Hard to believe, but 'GoodFellas' wasn't the instant classic it seems like today.

Before its release 20 years ago, on Sept. 19, 1990, Martin Scorsese's mob epic screened disastrously for test audiences. Some viewers walked out after the intense first 10 minutes, while some who remained were irritated by the rapid, cocaine-addict's-eye-view editing of the long climactic sequence of Henry Hill's (Ray Liotta) last day as a mobster. The ratings board found the film too bloody even for an R rating until Scorsese trimmed 10 shots.

20 years later, however, 'GoodFellas' is acknowledged as a masterpiece, arguably the best film of both the '90s and Scorsese's legendary career. Its influence over other movies and TV shows, and not just in the crime genre, is hard to overstate. Yet watching it again today, it still feels fresh, a sustained, 2-1/2 hour rush of outlaw energy. Here's why 'GoodFellas' has been so important over the last two decades, and why it still retains the force of that first explosive test screening.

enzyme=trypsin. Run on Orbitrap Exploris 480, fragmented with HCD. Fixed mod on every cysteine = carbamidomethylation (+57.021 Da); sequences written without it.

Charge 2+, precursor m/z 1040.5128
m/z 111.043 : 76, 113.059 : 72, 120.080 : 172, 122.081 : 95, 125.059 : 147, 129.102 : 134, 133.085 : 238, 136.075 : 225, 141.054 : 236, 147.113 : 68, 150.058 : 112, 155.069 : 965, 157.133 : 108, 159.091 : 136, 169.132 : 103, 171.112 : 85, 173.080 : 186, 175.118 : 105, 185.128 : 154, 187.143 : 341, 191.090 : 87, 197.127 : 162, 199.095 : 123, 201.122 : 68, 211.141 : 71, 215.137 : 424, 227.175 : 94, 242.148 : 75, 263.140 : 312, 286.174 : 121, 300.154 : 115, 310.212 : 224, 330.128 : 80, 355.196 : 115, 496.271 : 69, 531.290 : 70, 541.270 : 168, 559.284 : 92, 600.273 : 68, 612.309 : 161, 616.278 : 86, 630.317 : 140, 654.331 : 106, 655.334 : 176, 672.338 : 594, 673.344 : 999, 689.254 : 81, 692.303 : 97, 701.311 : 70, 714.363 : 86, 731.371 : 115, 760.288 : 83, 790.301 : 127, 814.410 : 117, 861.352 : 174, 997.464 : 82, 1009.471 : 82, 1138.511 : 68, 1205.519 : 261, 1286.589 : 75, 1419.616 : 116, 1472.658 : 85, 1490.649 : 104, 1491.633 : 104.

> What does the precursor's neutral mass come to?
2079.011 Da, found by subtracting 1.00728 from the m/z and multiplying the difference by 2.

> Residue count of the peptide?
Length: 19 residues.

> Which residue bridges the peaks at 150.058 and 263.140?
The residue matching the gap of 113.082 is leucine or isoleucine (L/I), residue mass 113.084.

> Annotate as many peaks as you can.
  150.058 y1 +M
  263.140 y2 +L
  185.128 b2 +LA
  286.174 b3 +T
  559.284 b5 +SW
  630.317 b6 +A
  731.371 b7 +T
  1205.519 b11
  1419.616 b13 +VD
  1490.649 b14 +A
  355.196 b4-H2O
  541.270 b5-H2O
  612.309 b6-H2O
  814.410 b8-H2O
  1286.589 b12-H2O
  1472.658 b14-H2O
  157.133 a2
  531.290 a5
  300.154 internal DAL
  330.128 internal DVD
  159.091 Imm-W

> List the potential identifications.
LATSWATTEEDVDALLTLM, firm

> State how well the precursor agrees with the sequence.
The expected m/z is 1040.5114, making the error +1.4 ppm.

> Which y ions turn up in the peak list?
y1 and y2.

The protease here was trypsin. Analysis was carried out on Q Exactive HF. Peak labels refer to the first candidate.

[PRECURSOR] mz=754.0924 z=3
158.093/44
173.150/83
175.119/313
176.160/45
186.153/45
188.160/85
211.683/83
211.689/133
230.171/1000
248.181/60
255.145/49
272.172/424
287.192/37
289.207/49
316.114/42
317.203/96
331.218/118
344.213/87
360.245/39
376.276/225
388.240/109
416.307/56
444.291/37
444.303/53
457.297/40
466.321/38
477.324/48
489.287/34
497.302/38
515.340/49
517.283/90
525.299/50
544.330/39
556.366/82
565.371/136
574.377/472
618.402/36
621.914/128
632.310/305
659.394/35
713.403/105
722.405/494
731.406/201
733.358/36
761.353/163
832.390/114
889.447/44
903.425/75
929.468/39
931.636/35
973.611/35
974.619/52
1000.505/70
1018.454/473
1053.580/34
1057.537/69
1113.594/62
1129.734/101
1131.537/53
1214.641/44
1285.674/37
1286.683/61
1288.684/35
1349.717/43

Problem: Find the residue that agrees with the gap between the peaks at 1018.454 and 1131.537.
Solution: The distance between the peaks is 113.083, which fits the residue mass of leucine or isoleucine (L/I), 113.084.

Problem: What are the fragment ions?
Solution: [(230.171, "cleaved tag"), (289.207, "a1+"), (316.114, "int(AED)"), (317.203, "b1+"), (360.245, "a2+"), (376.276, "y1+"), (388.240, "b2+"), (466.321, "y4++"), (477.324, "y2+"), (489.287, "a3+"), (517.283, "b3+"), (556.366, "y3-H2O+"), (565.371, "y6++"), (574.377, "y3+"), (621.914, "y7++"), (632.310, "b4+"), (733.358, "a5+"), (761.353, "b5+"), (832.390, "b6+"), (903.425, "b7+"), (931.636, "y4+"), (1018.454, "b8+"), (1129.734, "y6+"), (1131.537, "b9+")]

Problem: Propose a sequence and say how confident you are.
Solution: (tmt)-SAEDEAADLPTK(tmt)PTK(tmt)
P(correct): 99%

Based on 18 critics

An Irish-Italian hood (Ray Liotta) joins the 1950s New York Mafia. Read More